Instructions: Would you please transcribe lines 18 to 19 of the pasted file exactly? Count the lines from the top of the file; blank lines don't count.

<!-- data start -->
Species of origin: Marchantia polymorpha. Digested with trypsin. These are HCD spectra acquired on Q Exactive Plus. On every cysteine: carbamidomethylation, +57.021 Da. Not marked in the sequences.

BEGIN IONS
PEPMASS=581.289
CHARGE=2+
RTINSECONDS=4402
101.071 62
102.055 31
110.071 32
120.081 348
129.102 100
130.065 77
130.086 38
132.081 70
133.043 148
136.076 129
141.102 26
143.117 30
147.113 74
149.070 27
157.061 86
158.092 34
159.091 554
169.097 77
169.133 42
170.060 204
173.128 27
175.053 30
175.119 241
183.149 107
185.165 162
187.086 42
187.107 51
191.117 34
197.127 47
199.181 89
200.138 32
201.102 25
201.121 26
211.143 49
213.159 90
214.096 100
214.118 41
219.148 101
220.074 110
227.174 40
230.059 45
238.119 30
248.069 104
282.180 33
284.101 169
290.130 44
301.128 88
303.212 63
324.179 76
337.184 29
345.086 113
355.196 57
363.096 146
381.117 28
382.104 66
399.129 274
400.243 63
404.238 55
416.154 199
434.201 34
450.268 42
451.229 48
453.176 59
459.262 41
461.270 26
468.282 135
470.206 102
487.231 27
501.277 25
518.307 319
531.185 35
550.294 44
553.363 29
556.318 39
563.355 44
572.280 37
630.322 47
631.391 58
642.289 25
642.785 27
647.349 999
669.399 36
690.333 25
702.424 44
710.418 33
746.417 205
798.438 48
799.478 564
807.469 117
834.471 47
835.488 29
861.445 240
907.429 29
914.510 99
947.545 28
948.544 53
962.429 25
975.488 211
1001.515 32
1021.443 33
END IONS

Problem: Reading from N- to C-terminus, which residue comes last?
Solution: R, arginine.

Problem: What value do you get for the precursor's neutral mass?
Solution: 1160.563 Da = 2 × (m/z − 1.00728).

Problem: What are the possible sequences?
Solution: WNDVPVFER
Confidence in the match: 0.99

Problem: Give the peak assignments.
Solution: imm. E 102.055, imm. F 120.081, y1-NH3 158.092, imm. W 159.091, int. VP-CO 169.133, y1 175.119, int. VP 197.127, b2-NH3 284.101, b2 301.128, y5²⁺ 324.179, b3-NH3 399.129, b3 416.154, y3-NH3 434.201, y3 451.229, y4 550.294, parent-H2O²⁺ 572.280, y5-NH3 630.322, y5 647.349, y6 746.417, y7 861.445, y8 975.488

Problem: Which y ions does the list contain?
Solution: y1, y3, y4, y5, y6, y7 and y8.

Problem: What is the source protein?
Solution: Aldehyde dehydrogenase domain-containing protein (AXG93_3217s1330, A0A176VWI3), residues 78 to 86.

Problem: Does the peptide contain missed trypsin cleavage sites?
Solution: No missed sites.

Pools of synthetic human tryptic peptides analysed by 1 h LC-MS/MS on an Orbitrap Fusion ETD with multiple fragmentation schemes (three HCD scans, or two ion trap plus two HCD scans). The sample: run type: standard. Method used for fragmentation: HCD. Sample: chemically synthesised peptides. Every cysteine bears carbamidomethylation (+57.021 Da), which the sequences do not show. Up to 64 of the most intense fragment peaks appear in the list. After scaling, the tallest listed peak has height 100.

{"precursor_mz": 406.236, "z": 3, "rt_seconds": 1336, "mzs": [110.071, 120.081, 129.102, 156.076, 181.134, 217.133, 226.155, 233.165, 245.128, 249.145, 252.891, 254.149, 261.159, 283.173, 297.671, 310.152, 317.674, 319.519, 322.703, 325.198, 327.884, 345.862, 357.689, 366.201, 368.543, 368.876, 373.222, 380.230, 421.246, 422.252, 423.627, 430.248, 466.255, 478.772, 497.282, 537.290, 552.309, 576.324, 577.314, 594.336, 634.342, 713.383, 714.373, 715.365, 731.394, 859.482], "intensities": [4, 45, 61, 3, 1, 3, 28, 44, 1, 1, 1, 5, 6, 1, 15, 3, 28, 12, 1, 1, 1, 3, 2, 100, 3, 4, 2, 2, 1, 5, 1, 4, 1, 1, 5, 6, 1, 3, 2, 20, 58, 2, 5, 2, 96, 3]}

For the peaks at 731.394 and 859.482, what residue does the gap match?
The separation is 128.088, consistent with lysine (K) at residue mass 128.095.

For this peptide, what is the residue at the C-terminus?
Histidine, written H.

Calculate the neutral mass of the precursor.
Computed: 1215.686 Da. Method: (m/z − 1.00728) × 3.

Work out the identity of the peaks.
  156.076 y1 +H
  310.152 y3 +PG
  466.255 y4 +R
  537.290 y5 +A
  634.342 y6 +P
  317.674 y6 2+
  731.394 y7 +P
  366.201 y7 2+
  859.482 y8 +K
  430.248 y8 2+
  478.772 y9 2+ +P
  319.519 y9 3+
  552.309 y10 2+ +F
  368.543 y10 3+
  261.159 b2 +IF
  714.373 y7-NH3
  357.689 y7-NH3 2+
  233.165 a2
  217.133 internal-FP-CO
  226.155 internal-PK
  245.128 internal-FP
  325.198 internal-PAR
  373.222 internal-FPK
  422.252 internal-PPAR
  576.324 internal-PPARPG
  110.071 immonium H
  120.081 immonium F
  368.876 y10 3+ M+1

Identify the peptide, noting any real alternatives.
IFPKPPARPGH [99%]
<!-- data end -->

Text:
147.113 74
149.070 27